CV-22 wraps up electronic warfare testing

  • Published
  • By Rob Bardua
  • Air Force Flight Test Center Public Affairs
The Air Force's CV-22 tilt-rotor completed electronic warfare testing in the Benefield Anechoic Facility here recently.

The purpose of the electronic warfare tests was to test the suite of integrated radio frequency countermeasures, or SIRFC system, which is the radar warning receiver and electronic countermeasures system for the CV-22.

The testing was a great success, said Maj. Greg Weber, the CV-22 government flight-test director here.

"This last round of tests has basically verified that a lot of our design changes are giving us the type of performance that we're looking for," he said. Throughout testing in the BAF, a building-block approach was used to learn from past testing and implement necessary changes for future tests. The team started testing inside the BAF with antenna-pattern measurements.

"As is always the case, whenever you install antennas on the airplane and begin testing them, there are things that don't exactly work the way some models say they would," said Weber.

After adjustments to the antennas were made, the test team moved on to more than eight weeks of electronic warfare testing, where they examined SIRFC's response to threat systems.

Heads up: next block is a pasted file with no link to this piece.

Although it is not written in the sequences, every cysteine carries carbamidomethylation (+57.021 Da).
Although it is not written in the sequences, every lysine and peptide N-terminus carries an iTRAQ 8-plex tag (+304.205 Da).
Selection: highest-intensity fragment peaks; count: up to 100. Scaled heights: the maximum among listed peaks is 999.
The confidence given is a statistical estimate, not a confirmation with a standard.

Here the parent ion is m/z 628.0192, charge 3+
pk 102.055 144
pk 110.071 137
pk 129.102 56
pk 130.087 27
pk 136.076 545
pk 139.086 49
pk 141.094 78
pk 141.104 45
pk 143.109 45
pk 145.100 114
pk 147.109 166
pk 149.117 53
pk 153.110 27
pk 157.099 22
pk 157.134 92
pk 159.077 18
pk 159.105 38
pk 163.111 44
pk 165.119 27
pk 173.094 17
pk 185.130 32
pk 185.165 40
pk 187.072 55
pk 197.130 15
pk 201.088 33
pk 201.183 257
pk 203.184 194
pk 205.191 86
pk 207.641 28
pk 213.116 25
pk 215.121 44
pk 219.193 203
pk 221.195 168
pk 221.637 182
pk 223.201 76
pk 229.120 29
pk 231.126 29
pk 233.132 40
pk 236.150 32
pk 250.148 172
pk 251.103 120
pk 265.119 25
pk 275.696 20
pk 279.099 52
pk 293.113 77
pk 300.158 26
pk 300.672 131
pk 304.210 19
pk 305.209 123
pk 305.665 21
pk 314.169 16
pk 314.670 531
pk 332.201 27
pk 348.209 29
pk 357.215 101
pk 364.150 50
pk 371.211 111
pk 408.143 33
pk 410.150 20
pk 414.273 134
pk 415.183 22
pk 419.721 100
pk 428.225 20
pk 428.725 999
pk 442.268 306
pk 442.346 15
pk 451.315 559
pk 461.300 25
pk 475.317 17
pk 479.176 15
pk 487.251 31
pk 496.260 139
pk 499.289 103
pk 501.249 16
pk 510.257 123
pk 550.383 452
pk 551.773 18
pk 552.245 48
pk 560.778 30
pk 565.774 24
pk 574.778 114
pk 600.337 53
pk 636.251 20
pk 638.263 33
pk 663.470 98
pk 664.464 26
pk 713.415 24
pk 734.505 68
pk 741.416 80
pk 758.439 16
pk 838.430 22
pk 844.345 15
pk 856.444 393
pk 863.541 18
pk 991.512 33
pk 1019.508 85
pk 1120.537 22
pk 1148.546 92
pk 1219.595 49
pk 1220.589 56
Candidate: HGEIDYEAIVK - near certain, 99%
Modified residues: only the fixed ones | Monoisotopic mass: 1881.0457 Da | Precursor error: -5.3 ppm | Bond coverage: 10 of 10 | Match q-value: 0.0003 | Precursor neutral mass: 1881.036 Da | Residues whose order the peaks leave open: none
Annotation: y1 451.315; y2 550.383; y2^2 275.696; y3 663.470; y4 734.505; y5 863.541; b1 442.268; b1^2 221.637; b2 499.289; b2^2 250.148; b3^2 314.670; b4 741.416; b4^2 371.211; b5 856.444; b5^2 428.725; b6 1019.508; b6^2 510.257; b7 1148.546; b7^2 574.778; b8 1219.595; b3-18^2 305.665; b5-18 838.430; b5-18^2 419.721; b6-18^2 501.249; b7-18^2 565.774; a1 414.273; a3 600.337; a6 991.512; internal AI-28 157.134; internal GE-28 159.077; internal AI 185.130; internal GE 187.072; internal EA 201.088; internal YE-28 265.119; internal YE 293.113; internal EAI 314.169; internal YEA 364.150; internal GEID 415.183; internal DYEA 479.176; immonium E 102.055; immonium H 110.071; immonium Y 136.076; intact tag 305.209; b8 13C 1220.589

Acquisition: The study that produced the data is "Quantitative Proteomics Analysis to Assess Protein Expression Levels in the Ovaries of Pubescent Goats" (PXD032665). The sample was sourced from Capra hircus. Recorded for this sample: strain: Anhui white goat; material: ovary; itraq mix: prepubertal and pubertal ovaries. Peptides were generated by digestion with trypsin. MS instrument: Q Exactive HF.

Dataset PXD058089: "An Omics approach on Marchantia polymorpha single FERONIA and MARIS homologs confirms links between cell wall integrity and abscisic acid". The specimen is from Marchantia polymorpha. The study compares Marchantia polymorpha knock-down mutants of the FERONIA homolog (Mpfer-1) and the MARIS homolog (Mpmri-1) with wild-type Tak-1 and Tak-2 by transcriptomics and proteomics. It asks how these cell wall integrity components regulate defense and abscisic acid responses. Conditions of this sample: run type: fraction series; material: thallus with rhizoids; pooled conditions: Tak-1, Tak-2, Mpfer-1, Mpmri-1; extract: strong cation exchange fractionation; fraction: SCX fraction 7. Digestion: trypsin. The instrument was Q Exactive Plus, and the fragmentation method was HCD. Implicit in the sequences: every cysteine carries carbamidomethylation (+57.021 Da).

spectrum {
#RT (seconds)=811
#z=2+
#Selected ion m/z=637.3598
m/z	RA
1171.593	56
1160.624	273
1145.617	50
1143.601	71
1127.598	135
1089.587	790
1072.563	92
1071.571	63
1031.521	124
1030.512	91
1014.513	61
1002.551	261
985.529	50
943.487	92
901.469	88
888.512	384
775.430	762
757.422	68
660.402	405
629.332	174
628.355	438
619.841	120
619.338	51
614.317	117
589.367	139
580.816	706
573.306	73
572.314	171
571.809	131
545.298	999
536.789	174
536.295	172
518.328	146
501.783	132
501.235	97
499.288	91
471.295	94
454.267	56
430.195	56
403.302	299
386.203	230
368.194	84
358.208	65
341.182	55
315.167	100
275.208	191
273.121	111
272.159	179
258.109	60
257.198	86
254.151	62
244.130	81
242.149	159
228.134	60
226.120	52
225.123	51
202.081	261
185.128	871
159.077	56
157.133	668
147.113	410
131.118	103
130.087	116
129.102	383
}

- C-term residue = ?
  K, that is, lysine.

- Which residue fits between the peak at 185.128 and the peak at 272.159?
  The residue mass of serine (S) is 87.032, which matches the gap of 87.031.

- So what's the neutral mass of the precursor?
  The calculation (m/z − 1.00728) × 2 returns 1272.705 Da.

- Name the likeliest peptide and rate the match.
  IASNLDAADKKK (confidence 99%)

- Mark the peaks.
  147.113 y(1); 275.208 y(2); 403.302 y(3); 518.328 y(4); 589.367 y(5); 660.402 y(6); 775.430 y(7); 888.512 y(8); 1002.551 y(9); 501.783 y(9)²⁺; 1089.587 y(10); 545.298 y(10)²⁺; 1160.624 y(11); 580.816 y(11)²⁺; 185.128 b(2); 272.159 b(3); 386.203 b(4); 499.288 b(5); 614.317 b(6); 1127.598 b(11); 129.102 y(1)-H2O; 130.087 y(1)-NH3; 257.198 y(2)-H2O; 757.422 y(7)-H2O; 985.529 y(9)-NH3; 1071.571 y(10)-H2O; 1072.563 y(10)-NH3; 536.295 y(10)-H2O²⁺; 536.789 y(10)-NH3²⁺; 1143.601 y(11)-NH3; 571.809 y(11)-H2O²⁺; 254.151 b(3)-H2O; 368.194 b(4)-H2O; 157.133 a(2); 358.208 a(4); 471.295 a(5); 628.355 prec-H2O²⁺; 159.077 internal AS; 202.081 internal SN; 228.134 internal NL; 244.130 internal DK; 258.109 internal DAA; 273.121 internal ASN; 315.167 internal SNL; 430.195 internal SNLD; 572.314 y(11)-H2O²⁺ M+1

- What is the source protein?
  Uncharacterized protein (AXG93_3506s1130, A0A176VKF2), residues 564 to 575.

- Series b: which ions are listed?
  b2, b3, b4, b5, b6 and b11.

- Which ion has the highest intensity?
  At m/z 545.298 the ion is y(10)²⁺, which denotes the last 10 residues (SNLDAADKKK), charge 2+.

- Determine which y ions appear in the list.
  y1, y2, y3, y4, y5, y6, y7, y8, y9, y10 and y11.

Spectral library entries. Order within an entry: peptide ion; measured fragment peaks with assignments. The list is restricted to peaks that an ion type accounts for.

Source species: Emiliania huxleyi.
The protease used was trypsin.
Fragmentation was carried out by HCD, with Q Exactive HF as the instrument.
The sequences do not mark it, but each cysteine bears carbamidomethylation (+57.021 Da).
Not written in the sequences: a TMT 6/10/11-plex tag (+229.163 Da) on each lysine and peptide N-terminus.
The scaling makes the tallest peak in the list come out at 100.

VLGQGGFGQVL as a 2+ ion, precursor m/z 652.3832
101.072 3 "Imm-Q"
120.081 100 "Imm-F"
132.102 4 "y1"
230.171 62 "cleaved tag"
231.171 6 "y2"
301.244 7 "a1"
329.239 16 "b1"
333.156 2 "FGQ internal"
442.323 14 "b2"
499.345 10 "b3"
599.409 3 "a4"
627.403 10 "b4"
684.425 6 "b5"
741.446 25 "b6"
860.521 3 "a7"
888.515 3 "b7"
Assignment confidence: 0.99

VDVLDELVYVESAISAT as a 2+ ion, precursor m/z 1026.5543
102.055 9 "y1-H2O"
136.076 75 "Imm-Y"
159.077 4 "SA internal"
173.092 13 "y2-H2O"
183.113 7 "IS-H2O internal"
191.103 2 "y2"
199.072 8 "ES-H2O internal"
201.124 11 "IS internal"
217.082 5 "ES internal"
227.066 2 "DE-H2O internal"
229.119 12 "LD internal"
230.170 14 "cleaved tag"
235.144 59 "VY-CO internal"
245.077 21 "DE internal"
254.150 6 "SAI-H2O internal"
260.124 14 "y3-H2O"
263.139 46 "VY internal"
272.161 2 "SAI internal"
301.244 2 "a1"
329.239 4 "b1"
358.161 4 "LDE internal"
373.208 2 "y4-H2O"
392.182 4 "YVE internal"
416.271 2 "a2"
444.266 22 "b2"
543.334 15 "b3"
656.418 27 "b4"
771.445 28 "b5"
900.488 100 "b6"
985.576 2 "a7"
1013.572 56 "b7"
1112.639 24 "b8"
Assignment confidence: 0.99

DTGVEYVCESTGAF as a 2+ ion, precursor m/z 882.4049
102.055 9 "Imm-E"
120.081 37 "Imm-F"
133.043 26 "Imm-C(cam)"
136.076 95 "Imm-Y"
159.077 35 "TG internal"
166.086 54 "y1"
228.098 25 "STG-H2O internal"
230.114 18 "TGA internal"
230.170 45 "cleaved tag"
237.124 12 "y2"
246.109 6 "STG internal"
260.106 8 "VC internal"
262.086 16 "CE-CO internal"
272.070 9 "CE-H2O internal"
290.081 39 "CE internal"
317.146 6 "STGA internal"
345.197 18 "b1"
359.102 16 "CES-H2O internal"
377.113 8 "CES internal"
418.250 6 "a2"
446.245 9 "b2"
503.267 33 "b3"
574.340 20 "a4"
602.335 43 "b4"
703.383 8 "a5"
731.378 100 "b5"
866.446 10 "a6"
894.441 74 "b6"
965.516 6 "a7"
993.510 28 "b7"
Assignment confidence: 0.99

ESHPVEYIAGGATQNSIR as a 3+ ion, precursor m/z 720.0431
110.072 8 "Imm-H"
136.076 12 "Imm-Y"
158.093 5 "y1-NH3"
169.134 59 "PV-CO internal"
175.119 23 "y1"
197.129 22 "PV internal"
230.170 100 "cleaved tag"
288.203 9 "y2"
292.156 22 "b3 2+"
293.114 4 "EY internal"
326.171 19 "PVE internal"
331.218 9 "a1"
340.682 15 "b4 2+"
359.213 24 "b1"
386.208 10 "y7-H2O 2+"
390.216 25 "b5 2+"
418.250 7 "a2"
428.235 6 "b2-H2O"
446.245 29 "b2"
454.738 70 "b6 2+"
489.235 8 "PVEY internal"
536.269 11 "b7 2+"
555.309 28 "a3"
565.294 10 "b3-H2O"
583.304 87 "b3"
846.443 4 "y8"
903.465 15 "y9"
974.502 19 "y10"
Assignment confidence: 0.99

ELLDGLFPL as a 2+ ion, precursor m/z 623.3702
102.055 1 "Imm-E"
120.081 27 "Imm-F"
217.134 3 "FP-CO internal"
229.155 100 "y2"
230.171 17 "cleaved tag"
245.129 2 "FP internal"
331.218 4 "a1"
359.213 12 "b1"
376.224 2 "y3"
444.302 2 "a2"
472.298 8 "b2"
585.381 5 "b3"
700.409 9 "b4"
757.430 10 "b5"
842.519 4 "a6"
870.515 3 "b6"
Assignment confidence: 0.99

"In electronic warfare testing you get into some of the other performance-related items such as the angle of arrival, the accuracy of the threat information and threat-response time," said Weber.

Some factors cannot be effectively tested in the air, such as the interaction between the SIFRC system and the multimode radar system, according to Rex Wade, Bell-Boeing's electronic warfare lead test engineer.

This type of testing is known as interoperability testing.

"Part of our testing is designed to find not only how well the SIRFC system works, but also seeing how well it works in conjunction with other aircraft systems," said Wade. "So we had to make sure the multimode radar system and SIRFC system didn't hinder each other in performance."

The next step will be for Bell-Boeing to analyze the data from the BAF testing and make recommendations to the CV-22 program office. Once analysis is complete, the test team will take the airplane and fly it on the open-air ranges for testing.

"Overall, the testing went exceptionally well," said Wade. "Everyone on the team put in a lot of hours and worked extremely hard, and we were able to gather a lot more data than we originally expected."

And because of the success of the BAF testing, this could be the last time the CV-22 ever needs to be tested in the BAF, said Weber.

"Over the next year they may decide to tweak an antenna location or see if there's an effect that some of the new hardware will have, so there will always be an opportunity to go back to the BAF," said Weber. "But as of right now, we don't anticipate a need to go back, and we're planning to move on to open-air testing."